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"A scientific framework for the art of investing."

The first purpose of Evidence-Based Investing (EBI) is to provide a template that, laid across the spectrum of topics confronting today’s investor, provides clear and simple principles that make it possible to better evaluate the wisdom of investment advice. EBI offers a way to answer investment questions in a systematic, analytical, and scientific manner as described below.

Evidence-Based Investing (EBI) Steps: 1) Eliminate Meaningless. 2) Ask Meaningful Questions. 3) Apply the Evidence. 4) Monitor for Effectiveness.




Step One: Eliminate Meaningless Questions

In Evidence-Based Investing, the only good question is one that can be verified. For example, consider the following question:

“Did the market decline today out of concern over Iranian oil production?”

There would be no way to irrefutably verify either a positive or a negative answer to this question. There are countless unverifiable questions and statements that dominate investment news on a daily basis. This brings to light the importance of the next step in EBI – the need to develop the right questions.

Step Two: Ask Meaningful Questions

Meaningful questions need to be formulated. That means asking questions that can be proven or disproven with reference to evidence. The questions must also have significance for the individual investor. This requires the experience and knowledge of an objective financial advisory team.

Step Three: Apply the Evidence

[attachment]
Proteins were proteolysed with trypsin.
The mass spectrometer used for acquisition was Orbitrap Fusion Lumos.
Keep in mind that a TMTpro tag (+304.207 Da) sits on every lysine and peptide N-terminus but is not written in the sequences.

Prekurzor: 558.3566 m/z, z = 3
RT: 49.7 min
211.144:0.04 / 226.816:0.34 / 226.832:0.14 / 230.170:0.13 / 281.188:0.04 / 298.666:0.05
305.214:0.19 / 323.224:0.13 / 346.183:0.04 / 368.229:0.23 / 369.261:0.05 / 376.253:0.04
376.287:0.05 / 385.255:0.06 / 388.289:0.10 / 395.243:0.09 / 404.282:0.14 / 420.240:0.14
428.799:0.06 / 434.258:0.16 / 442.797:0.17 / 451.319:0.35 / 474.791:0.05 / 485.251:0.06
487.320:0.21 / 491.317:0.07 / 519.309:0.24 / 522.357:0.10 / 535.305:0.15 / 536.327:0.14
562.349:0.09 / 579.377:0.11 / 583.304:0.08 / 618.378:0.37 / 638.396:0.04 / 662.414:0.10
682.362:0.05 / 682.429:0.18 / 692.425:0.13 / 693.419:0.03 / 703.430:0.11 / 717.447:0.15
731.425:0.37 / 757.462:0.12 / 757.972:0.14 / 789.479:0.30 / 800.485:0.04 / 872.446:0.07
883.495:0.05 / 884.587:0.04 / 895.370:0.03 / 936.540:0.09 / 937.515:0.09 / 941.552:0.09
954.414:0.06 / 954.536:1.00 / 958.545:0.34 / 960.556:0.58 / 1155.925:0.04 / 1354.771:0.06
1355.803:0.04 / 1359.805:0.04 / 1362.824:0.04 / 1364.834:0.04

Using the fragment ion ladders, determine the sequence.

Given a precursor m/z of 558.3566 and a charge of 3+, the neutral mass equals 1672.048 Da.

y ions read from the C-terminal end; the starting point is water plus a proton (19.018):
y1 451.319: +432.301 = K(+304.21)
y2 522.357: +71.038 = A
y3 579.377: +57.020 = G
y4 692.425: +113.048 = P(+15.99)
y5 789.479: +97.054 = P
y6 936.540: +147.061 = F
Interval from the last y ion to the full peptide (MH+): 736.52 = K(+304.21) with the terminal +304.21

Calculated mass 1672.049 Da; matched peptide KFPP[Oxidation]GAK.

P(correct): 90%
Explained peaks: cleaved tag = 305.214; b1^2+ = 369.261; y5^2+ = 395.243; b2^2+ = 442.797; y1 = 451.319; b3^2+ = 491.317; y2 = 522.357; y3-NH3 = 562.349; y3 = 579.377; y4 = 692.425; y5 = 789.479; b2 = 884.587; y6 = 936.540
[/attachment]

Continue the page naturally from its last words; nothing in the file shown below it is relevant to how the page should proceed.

Once the right questions have been asked evidence can be applied to solve problems and integrate both advisor expertise and the individual investor’s values and goals.

Step Four: Monitor the Effectiveness

The final step in EBI is evaluating the effectiveness and efficiency of the process. This involves closely analyzing portfolio performance(after all costs) and revisiting the investor’s goals and values.

Effective monitoring presumes that the advisor is compensated in a manner in which they are able to maintain objectivity.

Data obtained must be applied in the context of an individual’s goals, needs, and circumstances. In this way, empirical research becomes more relevant to practical investing, and practical investing is backed by solid theory and economic knowledge. As a result, our EBI investment philosophy is designed to engineer broad, globally diversified portfolios that minimize risk and maximize after-tax return.

EBI is also an important part of the investor/advisor relationship we call The Building Ideal Futures ProcessSM:

  1. Determine What's Important
  2. Review Current Plan & Portfolio
  3. Develop Plan
  4. Implement & Coordinate Plan
  5. Conduct Review Sessions

EBI is part of step 4 of The Building Ideal Futures ProcessSM where an effective investment strategy needs to be implemented to assure clients earn an appropriate return for the level of risk they can afford. The end result is a time-tested and common sense approach. We provide investors access to an evidence-based portfolio option along with proactive and customized planning advice. Read more about the value of evidence in investing in a recent article in Worth Magazine featuring Brent Brodeski.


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